I appreciate the way the instruction was done. The classroom laid the groundwork for the drills. What seemed so easy in class often proved quite the challenge when put to practice. There was a lot to think about, each step building on what came before.


L-R Greg, SportBikes4Hire, Billy - Microtel, and Dave, our instructor made the magic happen

The instruction, criticism, and feedback from drills on the riding course were provided in a way that accepted my input, listened to what I thought and felt during the ride, then reinforced the fundamentals described in class.

In this way you compared your idea of how you performed with coaching on how to achieve the ideal you are after.  It’s a very powerful method of instilling an awareness of how you can move closer to a better relationship with your motorcycle riding.

The class doesn’t just demonstrate how to be better, you learn and understand  why and how you do what you do, and when you do it will make you better. That’s powerful knowledge!

Total Rider Tech

 Backstage Pass –

(I hope you’ve already gone to the Total Rider Tech page)  Here’s the honesty part – I knew this class was coming, you’ve seen previous posts about it.  I kinda had an “in” on the goings on.

Sport Bikes 4 did a superb job with professional service

Thank Greg at for bringing this class to Robbinsville, NC. He took it about 3 months ago.

This track racer of many years knew the value he’d received and coordinated bringing a class to the closest facility to The Dragon at Deals Gap. He sited the course and got us a discount from Billy at the Microtel Robbinsville. He provided bikes for the instructor. I was humbled when he invited me to come early and see the inside story.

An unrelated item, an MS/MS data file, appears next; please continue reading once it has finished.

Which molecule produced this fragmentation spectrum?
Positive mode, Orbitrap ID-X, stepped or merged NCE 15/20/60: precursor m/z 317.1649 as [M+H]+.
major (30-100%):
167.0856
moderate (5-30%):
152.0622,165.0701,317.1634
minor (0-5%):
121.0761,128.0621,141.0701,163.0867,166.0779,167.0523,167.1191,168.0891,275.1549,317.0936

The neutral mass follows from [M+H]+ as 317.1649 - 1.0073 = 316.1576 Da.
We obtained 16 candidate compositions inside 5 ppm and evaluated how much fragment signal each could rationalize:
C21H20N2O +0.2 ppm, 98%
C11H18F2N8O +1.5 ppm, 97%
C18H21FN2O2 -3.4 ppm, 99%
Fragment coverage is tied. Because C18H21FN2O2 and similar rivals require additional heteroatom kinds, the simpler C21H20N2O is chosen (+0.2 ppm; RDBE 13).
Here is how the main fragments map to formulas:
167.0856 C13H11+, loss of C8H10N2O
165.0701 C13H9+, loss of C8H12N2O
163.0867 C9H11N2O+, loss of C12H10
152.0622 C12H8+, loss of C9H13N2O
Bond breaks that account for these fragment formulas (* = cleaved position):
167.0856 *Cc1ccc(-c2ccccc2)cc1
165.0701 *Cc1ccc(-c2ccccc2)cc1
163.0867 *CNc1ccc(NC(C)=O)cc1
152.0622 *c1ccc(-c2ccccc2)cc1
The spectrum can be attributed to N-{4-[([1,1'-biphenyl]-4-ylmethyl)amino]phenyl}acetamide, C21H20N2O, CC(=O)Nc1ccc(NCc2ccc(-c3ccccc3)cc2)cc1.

I do believe Dave enjoyed our ride through the Dragon at Deals Gap

Dave Saam, our instructor, arrived the day before the classes to get things set up. Greg and I helped him evaluate the site and precisely measure out the course. After dinner, we went for Dave’s first run through The Dragon. The smile on his face tells the story.

Saturday I went through the class. That evening was spent making night runs through The Dragon with a few of my classmates. I’ll cherish those memories for a lifetime.


Some of these riders had a lot of experience - everyone came away with a wealth of knowledge on how to become a better rider.

Sunday, I stuck around to shadow Dave and learn from a master how he works with the students to help them recognize and become aware of what is happening as they run through the drills.